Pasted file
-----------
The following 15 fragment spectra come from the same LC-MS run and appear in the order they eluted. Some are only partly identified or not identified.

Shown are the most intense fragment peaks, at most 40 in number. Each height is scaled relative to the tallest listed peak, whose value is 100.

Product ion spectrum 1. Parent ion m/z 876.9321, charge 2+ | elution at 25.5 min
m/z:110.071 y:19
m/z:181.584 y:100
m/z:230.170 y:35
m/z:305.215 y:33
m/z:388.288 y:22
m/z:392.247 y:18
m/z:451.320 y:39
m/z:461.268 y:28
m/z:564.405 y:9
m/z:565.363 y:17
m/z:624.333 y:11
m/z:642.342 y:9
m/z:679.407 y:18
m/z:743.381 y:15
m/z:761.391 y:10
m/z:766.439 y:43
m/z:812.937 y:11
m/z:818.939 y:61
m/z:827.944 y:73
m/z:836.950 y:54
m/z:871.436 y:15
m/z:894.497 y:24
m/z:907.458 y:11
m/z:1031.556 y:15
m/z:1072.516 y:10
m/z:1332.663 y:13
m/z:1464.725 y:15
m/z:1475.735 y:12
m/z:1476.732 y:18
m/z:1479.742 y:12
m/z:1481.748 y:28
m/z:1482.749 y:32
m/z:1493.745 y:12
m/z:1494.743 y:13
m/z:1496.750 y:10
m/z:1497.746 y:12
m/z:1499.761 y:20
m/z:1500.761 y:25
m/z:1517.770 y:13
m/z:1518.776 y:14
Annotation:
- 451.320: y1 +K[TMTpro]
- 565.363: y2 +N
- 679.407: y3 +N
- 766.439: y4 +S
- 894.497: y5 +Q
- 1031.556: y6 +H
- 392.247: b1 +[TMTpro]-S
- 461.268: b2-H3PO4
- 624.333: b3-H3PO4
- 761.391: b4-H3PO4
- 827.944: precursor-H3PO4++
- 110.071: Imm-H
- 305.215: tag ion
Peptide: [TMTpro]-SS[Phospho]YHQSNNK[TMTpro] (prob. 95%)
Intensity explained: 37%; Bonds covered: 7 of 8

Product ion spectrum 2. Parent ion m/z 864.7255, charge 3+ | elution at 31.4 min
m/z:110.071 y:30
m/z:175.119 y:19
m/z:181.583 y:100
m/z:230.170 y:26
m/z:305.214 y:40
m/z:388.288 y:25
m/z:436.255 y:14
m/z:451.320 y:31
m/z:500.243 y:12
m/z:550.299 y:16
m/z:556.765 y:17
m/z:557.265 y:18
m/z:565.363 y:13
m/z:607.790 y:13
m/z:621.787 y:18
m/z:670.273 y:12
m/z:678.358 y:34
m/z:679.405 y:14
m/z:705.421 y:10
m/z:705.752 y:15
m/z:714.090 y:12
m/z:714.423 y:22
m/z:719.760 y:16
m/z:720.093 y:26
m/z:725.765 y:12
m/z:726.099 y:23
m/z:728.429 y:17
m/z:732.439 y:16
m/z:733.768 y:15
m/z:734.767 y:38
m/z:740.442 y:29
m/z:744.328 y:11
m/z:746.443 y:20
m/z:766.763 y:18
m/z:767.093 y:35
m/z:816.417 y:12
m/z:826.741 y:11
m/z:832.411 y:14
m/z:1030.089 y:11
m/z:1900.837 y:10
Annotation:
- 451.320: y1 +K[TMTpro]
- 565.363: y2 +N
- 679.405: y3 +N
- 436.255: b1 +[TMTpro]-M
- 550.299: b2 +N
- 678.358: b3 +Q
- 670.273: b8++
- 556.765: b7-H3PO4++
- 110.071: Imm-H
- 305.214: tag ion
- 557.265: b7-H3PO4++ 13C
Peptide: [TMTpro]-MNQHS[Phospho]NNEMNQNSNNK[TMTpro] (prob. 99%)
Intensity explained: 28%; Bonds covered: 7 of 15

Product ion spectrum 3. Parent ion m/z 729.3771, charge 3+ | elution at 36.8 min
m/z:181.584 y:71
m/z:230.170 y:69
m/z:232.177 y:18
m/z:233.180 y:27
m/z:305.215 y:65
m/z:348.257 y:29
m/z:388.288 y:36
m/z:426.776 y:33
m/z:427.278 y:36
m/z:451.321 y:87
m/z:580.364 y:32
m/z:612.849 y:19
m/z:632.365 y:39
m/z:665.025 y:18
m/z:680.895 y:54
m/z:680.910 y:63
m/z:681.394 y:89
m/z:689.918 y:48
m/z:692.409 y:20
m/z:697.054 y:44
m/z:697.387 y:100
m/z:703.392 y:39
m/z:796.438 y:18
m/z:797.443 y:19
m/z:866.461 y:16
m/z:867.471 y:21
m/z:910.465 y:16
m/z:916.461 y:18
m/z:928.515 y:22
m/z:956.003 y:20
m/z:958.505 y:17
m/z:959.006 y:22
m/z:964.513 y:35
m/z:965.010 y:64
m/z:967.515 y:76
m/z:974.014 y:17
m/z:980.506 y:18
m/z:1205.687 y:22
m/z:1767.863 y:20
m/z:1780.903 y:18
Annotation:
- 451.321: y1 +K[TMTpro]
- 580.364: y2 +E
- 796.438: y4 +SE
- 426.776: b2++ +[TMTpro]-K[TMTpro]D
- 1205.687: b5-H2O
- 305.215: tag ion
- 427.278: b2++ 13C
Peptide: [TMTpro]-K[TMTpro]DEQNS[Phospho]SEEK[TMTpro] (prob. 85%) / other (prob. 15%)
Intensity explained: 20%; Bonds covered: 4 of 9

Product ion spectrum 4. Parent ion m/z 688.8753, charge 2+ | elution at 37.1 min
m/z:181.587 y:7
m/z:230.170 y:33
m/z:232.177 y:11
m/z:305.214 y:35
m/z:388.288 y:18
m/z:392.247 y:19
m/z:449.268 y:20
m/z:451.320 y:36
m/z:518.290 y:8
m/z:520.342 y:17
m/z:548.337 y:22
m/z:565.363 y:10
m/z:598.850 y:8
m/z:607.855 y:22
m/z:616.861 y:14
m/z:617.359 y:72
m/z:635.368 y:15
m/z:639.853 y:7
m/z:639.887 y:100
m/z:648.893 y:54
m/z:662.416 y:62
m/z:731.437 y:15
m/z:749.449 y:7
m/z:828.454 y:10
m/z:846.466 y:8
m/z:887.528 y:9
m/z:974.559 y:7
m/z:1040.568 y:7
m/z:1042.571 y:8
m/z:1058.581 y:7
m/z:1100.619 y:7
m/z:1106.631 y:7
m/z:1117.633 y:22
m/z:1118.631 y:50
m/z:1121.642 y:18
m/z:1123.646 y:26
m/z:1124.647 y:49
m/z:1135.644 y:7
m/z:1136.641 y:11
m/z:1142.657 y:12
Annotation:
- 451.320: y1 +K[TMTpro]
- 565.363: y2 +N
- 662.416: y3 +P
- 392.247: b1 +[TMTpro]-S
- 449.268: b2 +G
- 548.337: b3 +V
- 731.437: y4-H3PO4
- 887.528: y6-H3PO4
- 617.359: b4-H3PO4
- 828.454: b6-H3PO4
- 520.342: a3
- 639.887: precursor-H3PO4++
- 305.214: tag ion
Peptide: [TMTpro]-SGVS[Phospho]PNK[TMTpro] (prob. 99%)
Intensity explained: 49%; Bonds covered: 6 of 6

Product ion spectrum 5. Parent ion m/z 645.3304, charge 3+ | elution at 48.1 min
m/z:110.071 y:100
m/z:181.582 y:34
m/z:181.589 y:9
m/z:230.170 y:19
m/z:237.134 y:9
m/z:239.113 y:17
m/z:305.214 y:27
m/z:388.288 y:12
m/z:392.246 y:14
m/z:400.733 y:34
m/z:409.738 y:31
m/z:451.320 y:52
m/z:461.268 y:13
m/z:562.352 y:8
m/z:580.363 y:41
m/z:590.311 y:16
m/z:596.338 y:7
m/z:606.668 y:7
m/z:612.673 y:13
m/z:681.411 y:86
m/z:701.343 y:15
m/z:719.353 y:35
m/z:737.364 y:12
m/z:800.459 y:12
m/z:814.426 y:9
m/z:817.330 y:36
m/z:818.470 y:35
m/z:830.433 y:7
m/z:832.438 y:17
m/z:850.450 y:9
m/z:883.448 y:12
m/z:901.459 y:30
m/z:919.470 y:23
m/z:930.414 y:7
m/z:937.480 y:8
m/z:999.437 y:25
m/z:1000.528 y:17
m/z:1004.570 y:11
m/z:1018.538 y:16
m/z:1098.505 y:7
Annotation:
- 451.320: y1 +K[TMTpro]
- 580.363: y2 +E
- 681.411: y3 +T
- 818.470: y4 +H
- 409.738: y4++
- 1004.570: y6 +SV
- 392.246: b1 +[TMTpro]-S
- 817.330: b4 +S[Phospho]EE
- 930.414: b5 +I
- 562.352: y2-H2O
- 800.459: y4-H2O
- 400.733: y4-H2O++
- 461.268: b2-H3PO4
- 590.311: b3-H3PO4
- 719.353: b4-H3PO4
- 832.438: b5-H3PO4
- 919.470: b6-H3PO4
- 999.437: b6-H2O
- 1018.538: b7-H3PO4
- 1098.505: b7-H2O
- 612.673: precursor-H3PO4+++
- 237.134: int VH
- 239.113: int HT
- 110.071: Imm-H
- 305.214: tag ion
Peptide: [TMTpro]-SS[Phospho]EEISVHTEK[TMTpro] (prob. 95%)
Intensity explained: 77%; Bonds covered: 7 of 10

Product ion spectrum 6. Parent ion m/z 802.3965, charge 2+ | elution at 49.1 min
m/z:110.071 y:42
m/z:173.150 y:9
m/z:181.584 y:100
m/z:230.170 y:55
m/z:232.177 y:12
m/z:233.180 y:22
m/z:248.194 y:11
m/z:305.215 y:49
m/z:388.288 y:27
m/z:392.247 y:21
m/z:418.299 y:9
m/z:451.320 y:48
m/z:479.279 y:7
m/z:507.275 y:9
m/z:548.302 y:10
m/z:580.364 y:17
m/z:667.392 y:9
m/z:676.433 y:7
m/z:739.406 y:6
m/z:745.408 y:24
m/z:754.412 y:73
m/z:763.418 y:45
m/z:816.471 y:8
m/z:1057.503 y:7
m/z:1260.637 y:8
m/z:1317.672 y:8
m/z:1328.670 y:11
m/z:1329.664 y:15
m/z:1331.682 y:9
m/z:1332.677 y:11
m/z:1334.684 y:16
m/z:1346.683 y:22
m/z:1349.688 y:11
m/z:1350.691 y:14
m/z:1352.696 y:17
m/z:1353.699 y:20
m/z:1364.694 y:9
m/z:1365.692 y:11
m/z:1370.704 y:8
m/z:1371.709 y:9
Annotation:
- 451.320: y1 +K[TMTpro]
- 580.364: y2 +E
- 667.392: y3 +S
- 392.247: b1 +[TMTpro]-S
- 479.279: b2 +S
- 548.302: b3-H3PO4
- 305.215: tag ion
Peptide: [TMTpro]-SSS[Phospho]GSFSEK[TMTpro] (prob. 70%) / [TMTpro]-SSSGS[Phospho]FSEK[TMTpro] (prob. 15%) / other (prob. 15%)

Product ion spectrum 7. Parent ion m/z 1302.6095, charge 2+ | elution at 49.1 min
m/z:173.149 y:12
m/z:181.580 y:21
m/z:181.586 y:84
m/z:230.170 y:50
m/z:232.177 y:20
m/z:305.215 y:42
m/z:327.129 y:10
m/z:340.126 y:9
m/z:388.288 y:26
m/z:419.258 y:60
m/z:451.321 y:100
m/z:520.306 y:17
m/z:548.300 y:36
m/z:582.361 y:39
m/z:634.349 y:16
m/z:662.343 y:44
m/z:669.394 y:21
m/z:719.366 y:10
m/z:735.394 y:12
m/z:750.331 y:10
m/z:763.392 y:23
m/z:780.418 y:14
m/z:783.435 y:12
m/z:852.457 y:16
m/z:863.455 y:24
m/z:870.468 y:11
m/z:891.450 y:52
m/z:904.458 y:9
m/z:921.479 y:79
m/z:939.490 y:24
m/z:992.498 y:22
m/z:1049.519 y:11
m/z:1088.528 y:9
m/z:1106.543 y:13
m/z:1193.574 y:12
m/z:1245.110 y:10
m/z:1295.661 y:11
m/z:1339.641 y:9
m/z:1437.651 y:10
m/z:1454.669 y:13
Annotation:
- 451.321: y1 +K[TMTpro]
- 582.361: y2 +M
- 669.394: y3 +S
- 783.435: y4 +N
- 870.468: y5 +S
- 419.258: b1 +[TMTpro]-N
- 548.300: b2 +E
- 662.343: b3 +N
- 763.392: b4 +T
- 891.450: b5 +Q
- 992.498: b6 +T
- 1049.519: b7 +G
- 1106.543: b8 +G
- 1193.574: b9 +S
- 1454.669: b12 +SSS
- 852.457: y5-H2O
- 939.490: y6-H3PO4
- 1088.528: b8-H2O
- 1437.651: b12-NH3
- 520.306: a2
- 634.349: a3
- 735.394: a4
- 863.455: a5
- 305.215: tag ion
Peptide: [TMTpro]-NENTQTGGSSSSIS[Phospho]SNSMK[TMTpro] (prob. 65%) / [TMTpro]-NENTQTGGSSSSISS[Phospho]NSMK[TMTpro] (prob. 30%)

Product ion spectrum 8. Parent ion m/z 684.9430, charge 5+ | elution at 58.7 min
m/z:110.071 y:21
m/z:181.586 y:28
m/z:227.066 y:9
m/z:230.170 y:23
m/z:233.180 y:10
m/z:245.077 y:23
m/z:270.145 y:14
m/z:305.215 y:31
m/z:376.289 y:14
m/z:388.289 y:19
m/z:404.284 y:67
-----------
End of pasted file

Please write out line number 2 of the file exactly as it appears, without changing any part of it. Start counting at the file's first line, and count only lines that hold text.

Shown are the most intense fragment peaks, at most 40 in number. Each height is scaled relative to the tallest listed peak, whose value is 100.